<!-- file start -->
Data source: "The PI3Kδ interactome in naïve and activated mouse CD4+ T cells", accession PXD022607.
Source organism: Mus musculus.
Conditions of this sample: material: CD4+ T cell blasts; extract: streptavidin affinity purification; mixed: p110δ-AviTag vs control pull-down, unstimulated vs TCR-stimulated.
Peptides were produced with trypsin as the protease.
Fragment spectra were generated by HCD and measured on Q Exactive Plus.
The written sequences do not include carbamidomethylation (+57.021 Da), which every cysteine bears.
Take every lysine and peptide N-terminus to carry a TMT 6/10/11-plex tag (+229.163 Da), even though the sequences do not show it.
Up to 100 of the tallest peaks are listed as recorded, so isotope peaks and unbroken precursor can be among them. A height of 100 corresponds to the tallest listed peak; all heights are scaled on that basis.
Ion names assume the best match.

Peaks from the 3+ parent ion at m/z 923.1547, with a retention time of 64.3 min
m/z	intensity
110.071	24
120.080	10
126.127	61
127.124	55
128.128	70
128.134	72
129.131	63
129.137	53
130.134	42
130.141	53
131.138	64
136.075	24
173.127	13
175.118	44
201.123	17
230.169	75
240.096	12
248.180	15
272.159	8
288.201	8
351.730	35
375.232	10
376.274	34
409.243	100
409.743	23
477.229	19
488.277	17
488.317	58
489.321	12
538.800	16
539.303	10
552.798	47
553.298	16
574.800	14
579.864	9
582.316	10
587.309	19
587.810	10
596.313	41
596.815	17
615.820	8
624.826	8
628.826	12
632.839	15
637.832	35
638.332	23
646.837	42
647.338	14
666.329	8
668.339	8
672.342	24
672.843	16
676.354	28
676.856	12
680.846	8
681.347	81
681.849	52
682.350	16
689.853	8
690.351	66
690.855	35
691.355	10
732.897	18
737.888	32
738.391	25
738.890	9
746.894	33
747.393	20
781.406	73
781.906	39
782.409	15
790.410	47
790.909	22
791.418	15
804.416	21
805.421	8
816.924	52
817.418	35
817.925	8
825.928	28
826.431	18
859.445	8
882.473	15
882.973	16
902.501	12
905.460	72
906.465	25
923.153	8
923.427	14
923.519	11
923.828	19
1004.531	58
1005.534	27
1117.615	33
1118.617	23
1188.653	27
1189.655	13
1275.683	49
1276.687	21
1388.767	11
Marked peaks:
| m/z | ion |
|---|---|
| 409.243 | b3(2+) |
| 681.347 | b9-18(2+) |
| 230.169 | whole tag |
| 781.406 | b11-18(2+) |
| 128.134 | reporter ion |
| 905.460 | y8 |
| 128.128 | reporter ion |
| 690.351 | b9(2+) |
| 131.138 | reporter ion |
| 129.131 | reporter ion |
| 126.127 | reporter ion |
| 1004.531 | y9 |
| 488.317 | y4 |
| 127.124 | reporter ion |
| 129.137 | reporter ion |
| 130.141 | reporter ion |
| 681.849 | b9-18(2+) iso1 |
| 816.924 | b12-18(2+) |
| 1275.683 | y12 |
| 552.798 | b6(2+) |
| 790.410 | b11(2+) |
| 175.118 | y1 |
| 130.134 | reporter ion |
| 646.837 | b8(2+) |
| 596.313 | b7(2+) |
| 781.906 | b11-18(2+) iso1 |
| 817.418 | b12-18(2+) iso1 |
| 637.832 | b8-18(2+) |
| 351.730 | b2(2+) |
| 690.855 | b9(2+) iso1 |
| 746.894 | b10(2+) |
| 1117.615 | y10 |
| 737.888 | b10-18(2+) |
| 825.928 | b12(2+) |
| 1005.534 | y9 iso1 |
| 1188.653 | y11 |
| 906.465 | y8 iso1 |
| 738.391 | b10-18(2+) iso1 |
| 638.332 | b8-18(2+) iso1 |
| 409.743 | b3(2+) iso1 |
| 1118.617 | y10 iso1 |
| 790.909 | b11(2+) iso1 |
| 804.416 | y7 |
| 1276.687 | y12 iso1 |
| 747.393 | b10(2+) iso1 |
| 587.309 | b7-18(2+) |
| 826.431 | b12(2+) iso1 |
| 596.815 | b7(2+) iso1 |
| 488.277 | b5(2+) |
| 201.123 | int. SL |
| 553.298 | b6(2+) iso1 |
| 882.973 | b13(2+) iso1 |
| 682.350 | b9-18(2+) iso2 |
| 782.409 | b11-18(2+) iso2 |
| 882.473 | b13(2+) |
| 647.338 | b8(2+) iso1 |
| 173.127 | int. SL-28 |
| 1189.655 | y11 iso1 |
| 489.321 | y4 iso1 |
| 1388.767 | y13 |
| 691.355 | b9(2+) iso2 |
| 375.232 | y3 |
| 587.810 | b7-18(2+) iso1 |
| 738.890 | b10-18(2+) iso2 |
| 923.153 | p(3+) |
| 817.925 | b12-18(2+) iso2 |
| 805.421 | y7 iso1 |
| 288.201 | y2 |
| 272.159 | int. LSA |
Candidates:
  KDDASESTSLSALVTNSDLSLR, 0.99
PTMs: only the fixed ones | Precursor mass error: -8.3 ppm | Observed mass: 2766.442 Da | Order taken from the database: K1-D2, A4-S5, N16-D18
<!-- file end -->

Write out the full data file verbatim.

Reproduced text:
Data source: "The PI3Kδ interactome in naïve and activated mouse CD4+ T cells", accession PXD022607.
Source organism: Mus musculus.
Conditions of this sample: material: CD4+ T cell blasts; extract: streptavidin affinity purification; mixed: p110δ-AviTag vs control pull-down, unstimulated vs TCR-stimulated.
Peptides were produced with trypsin as the protease.
Fragment spectra were generated by HCD and measured on Q Exactive Plus.
The written sequences do not include carbamidomethylation (+57.021 Da), which every cysteine bears.
Take every lysine and peptide N-terminus to carry a TMT 6/10/11-plex tag (+229.163 Da), even though the sequences do not show it.
Up to 100 of the tallest peaks are listed as recorded, so isotope peaks and unbroken precursor can be among them. A height of 100 corresponds to the tallest listed peak; all heights are scaled on that basis.
Ion names assume the best match.

Peaks from the 3+ parent ion at m/z 923.1547, with a retention time of 64.3 min
m/z	intensity
110.071	24
120.080	10
126.127	61
127.124	55
128.128	70
128.134	72
129.131	63
129.137	53
130.134	42
130.141	53
131.138	64
136.075	24
173.127	13
175.118	44
201.123	17
230.169	75
240.096	12
248.180	15
272.159	8
288.201	8
351.730	35
375.232	10
376.274	34
409.243	100
409.743	23
477.229	19
488.277	17
488.317	58
489.321	12
538.800	16
539.303	10
552.798	47
553.298	16
574.800	14
579.864	9
582.316	10
587.309	19
587.810	10
596.313	41
596.815	17
615.820	8
624.826	8
628.826	12
632.839	15
637.832	35
638.332	23
646.837	42
647.338	14
666.329	8
668.339	8
672.342	24
672.843	16
676.354	28
676.856	12
680.846	8
681.347	81
681.849	52
682.350	16
689.853	8
690.351	66
690.855	35
691.355	10
732.897	18
737.888	32
738.391	25
738.890	9
746.894	33
747.393	20
781.406	73
781.906	39
782.409	15
790.410	47
790.909	22
791.418	15
804.416	21
805.421	8
816.924	52
817.418	35
817.925	8
825.928	28
826.431	18
859.445	8
882.473	15
882.973	16
902.501	12
905.460	72
906.465	25
923.153	8
923.427	14
923.519	11
923.828	19
1004.531	58
1005.534	27
1117.615	33
1118.617	23
1188.653	27
1189.655	13
1275.683	49
1276.687	21
1388.767	11
Marked peaks:
| m/z | ion |
|---|---|
| 409.243 | b3(2+) |
| 681.347 | b9-18(2+) |
| 230.169 | whole tag |
| 781.406 | b11-18(2+) |
| 128.134 | reporter ion |
| 905.460 | y8 |
| 128.128 | reporter ion |
| 690.351 | b9(2+) |
| 131.138 | reporter ion |
| 129.131 | reporter ion |
| 126.127 | reporter ion |
| 1004.531 | y9 |
| 488.317 | y4 |
| 127.124 | reporter ion |
| 129.137 | reporter ion |
| 130.141 | reporter ion |
| 681.849 | b9-18(2+) iso1 |
| 816.924 | b12-18(2+) |
| 1275.683 | y12 |
| 552.798 | b6(2+) |
| 790.410 | b11(2+) |
| 175.118 | y1 |
| 130.134 | reporter ion |
| 646.837 | b8(2+) |
| 596.313 | b7(2+) |
| 781.906 | b11-18(2+) iso1 |
| 817.418 | b12-18(2+) iso1 |
| 637.832 | b8-18(2+) |
| 351.730 | b2(2+) |
| 690.855 | b9(2+) iso1 |
| 746.894 | b10(2+) |
| 1117.615 | y10 |
| 737.888 | b10-18(2+) |
| 825.928 | b12(2+) |
| 1005.534 | y9 iso1 |
| 1188.653 | y11 |
| 906.465 | y8 iso1 |
| 738.391 | b10-18(2+) iso1 |
| 638.332 | b8-18(2+) iso1 |
| 409.743 | b3(2+) iso1 |
| 1118.617 | y10 iso1 |
| 790.909 | b11(2+) iso1 |
| 804.416 | y7 |
| 1276.687 | y12 iso1 |
| 747.393 | b10(2+) iso1 |
| 587.309 | b7-18(2+) |
| 826.431 | b12(2+) iso1 |
| 596.815 | b7(2+) iso1 |
| 488.277 | b5(2+) |
| 201.123 | int. SL |
| 553.298 | b6(2+) iso1 |
| 882.973 | b13(2+) iso1 |
| 682.350 | b9-18(2+) iso2 |
| 782.409 | b11-18(2+) iso2 |
| 882.473 | b13(2+) |
| 647.338 | b8(2+) iso1 |
| 173.127 | int. SL-28 |
| 1189.655 | y11 iso1 |
| 489.321 | y4 iso1 |
| 1388.767 | y13 |
| 691.355 | b9(2+) iso2 |
| 375.232 | y3 |
| 587.810 | b7-18(2+) iso1 |
| 738.890 | b10-18(2+) iso2 |
| 923.153 | p(3+) |
| 817.925 | b12-18(2+) iso2 |
| 805.421 | y7 iso1 |
| 288.201 | y2 |
| 272.159 | int. LSA |
Candidates:
  KDDASESTSLSALVTNSDLSLR, 0.99
PTMs: only the fixed ones | Precursor mass error: -8.3 ppm | Observed mass: 2766.442 Da | Order taken from the database: K1-D2, A4-S5, N16-D18